Northern California and at least part of the Central Valley are predicted to get an inch to several inches of rain between Thursday and Monday, forecasts say. For many parts of the area, it will be the first measurable rainfall since Dec. 24, 2014.
What’s called an “atmospheric river” of moisture is expected to give California a glancing blow. But even that may be enough to cause localized flooding.
Here is a NASA animation:
But snowfall in the Sierra Nevada, critical to long-term water supplies for the state, is not expected to be great and mainly above the 6,000-foot level.
Meanwhile, hopes that a major El Nino weather event with torrents of rain and massive snowfall seem to be fading.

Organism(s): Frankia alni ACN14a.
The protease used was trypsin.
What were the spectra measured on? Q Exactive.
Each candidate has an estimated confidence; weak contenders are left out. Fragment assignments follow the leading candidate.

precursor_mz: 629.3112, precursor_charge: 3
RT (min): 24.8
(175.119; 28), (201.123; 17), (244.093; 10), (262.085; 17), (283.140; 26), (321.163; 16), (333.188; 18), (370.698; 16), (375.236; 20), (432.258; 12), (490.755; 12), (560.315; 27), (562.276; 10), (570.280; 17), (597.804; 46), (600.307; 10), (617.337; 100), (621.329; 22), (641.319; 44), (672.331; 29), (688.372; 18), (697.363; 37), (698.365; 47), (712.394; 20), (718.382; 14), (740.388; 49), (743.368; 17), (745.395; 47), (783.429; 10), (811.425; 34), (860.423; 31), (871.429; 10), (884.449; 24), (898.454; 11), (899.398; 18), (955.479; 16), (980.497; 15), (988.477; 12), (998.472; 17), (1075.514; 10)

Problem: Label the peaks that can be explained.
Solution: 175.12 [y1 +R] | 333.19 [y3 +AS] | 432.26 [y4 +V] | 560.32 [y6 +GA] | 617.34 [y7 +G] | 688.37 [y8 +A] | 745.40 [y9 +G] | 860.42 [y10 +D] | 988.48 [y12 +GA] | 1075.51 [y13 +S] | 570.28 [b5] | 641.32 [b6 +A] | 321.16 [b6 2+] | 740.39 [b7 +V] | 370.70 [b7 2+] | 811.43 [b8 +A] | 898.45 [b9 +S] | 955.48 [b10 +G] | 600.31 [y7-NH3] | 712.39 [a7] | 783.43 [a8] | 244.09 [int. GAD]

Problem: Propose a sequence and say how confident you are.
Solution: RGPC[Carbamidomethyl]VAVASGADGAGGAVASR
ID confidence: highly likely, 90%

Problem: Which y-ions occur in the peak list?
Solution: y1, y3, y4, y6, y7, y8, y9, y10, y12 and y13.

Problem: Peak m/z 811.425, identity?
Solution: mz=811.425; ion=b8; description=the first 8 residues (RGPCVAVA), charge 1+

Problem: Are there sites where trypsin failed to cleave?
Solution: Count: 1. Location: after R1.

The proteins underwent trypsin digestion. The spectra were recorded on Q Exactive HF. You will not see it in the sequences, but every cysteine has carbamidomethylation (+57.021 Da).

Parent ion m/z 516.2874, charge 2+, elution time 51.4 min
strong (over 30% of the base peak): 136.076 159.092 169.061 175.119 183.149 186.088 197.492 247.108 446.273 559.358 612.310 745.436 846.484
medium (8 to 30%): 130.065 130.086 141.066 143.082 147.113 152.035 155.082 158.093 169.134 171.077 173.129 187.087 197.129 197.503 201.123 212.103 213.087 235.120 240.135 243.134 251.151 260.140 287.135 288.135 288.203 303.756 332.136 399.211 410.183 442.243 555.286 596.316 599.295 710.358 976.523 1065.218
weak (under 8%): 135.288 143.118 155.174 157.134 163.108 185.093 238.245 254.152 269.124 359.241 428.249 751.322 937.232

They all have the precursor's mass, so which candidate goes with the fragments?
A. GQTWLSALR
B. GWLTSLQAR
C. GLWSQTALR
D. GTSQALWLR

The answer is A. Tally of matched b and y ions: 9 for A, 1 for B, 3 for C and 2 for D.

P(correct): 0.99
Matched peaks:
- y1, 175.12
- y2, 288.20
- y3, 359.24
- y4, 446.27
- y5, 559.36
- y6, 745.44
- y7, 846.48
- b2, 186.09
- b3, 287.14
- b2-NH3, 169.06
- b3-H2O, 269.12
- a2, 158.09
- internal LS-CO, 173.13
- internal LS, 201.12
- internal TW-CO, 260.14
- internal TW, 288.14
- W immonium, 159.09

“During the last couple of weeks of January, several aspects of the tropical Pacific atmosphere showed some movement toward El Niño,” says a report Thursday from the National Oceanic and Atmospheric Administration’s Climate Prediction Center and the International Research Institute for Climate and Society.
“However, for the month as a whole, the equatorial low-level winds were mostly near average across the Pacific, while upper-level easterly anomalies continued in the east-central Pacific,” it says.
Still, the scientists give a 50 percent to 60 percent chance for an El Nino to yet develop.